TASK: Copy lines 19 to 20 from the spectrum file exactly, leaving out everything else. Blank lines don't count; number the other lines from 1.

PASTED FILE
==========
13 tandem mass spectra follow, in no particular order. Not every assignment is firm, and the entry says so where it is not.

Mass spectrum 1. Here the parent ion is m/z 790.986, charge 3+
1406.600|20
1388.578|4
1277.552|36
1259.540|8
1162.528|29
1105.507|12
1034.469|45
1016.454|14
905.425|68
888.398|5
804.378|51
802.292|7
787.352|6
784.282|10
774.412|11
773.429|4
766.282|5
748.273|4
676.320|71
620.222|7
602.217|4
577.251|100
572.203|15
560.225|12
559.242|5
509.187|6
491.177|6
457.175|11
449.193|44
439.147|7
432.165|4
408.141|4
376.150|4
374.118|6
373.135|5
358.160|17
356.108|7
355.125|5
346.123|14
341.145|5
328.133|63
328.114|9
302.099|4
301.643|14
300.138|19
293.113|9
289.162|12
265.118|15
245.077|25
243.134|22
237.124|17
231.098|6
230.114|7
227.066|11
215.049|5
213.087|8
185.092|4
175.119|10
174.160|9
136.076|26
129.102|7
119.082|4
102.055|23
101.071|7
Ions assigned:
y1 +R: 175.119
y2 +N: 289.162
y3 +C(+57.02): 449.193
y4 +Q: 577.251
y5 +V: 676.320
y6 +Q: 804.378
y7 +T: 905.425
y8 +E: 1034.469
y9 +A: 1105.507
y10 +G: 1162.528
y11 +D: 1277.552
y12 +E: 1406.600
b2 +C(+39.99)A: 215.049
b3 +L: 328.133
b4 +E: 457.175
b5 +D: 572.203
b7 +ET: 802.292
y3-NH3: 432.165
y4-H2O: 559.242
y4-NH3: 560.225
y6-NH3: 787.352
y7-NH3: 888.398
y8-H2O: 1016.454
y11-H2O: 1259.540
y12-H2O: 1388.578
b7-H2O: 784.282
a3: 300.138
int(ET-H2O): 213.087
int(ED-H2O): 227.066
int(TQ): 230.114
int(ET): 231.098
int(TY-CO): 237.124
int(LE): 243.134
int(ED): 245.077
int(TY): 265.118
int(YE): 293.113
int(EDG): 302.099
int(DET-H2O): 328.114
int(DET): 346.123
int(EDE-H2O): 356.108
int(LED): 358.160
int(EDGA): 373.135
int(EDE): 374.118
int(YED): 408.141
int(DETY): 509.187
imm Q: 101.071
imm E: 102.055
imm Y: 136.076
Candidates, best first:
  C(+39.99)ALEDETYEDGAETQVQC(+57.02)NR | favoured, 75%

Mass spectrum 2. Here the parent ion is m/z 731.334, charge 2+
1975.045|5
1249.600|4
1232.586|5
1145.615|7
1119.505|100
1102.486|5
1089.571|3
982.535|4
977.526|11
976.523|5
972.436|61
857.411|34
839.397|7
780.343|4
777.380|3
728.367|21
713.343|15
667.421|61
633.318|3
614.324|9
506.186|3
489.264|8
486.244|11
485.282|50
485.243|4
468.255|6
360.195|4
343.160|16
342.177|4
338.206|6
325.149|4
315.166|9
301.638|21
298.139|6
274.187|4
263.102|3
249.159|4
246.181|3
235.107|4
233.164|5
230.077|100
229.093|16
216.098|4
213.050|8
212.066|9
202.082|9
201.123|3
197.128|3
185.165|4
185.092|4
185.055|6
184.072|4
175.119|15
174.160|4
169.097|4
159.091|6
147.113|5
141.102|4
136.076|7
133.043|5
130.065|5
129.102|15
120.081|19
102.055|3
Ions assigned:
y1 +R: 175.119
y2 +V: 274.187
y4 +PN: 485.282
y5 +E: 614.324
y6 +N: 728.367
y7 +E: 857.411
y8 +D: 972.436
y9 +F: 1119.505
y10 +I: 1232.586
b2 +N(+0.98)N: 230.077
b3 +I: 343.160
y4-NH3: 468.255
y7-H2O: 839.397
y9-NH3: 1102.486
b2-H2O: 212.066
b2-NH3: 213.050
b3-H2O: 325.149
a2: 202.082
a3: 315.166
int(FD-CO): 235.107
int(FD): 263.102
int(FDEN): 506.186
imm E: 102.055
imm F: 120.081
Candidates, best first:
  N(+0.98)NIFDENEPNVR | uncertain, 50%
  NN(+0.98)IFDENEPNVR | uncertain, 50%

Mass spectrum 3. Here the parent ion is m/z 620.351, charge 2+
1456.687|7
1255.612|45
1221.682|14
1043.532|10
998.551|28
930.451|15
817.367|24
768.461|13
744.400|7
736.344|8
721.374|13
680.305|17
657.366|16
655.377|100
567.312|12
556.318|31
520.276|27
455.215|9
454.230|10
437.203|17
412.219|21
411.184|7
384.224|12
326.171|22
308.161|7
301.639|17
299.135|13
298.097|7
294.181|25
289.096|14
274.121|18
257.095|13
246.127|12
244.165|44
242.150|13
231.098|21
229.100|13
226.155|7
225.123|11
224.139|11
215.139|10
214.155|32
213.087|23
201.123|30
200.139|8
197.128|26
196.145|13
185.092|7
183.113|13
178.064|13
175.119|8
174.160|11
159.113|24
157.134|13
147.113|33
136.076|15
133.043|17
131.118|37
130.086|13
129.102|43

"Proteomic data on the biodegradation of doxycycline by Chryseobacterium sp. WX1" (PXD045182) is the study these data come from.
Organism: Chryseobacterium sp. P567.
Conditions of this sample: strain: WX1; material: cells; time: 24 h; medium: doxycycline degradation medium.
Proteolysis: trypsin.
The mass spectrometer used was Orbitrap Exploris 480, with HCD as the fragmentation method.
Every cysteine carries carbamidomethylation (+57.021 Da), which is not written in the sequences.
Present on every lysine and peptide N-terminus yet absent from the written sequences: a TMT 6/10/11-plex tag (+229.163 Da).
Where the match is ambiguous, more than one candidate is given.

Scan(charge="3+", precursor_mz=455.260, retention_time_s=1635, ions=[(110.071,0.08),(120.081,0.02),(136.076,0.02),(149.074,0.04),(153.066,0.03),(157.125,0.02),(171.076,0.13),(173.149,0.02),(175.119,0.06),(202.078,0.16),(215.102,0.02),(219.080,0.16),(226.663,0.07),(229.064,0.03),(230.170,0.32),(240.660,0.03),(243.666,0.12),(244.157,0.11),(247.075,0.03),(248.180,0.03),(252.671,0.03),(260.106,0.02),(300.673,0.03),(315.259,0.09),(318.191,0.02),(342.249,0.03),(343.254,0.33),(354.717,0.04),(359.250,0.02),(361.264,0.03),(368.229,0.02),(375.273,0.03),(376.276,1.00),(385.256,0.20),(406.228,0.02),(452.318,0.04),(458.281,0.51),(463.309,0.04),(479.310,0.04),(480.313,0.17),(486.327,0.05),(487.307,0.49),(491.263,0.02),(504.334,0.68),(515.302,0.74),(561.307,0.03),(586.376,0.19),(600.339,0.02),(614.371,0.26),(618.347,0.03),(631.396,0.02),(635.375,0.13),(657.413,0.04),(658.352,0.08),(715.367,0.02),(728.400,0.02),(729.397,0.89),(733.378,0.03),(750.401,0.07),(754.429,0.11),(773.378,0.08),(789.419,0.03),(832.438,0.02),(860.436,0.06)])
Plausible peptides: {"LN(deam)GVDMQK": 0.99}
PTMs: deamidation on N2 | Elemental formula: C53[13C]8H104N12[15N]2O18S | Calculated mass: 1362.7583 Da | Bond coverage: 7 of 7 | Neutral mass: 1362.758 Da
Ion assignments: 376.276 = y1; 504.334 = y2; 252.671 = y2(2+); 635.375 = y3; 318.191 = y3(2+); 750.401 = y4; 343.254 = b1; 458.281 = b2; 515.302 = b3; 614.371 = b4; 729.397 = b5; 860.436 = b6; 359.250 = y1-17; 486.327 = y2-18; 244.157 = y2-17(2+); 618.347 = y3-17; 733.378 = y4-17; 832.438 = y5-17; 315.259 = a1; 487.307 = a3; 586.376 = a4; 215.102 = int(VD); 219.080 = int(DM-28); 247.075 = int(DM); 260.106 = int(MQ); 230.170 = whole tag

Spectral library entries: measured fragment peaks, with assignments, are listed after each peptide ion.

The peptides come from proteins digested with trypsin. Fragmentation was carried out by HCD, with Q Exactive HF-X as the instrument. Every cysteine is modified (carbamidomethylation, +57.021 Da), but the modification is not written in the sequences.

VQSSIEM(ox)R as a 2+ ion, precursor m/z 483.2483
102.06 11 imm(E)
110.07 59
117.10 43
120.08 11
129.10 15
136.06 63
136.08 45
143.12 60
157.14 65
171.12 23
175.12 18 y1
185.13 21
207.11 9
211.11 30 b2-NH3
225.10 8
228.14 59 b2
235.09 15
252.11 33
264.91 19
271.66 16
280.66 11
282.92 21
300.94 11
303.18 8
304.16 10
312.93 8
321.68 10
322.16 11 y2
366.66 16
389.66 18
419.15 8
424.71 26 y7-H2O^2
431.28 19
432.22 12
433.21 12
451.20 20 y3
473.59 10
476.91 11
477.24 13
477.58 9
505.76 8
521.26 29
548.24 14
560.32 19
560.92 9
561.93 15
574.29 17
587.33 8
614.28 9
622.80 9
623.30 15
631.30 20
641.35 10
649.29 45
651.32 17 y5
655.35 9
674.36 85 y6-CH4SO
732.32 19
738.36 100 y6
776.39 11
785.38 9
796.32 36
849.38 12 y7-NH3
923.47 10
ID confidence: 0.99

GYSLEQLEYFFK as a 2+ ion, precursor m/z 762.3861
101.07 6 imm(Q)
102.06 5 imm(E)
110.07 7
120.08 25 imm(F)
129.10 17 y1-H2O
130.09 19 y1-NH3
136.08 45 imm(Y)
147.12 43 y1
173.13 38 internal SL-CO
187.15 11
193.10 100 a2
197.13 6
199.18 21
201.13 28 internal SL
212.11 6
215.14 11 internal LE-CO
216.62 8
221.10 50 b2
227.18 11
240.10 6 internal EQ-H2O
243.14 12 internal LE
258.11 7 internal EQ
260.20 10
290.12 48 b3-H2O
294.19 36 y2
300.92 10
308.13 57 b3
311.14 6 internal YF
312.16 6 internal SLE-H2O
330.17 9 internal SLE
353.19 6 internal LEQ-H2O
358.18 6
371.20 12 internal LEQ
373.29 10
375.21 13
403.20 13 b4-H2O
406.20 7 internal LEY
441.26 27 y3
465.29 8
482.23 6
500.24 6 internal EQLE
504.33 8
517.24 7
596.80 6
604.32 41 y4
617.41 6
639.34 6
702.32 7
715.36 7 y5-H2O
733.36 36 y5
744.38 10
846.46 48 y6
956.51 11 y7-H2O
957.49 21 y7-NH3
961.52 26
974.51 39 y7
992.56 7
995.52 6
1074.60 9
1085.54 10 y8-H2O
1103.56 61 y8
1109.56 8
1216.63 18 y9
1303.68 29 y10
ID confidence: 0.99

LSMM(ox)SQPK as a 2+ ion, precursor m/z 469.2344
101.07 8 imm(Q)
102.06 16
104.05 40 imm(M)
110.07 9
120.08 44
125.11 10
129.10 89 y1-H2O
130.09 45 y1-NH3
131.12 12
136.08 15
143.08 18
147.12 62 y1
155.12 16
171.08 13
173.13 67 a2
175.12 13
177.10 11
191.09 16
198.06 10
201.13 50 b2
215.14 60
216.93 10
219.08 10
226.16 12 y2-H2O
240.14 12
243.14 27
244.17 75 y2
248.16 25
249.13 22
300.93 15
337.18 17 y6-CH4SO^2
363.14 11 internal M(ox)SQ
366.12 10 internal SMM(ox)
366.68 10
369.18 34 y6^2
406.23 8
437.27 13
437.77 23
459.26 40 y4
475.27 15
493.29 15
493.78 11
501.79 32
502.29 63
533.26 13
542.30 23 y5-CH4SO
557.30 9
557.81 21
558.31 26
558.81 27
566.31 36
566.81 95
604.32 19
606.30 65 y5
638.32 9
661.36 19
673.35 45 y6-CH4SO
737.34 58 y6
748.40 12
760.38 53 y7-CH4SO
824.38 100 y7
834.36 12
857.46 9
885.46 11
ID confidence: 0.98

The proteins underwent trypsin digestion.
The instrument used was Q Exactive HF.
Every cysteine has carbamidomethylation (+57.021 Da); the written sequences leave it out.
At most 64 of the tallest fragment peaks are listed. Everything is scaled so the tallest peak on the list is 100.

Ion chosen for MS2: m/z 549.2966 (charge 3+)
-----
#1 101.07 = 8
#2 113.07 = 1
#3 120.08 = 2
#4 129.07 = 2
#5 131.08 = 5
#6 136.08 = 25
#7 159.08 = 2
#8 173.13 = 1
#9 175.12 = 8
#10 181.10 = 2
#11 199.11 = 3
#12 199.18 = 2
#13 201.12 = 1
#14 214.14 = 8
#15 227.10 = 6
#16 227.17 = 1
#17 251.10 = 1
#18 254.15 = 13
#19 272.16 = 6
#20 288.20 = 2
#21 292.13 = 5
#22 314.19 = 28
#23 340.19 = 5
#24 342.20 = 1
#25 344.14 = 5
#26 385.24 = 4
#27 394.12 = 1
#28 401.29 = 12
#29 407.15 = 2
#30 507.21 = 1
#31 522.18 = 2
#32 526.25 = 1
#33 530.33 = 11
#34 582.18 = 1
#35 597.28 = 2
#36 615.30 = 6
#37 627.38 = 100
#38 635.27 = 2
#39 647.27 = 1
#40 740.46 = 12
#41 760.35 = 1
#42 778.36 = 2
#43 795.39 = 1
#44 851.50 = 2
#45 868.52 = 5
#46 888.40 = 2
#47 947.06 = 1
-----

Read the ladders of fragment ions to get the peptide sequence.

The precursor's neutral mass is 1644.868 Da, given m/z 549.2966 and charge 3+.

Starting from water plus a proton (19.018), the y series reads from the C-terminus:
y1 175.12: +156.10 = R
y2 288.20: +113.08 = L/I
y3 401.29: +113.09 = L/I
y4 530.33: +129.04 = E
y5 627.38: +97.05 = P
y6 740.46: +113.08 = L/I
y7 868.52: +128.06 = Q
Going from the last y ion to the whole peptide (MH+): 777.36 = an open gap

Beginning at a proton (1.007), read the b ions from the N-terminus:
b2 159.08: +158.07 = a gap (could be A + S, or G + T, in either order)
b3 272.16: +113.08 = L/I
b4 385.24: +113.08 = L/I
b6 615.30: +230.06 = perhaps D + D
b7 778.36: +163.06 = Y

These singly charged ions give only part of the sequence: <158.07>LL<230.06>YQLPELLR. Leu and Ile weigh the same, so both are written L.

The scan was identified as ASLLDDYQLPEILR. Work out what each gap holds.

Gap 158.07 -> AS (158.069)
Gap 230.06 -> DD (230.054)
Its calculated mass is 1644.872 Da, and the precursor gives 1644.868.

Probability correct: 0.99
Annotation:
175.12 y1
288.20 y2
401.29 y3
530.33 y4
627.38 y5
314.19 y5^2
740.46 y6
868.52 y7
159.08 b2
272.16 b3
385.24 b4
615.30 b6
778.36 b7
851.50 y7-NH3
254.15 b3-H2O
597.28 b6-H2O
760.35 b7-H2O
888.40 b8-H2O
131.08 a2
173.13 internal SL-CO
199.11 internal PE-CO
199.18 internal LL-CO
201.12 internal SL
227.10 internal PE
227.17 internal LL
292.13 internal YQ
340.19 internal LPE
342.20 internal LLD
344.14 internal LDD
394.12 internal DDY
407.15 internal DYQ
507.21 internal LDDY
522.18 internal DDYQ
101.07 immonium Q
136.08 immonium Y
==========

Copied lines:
766.282|5
748.273|4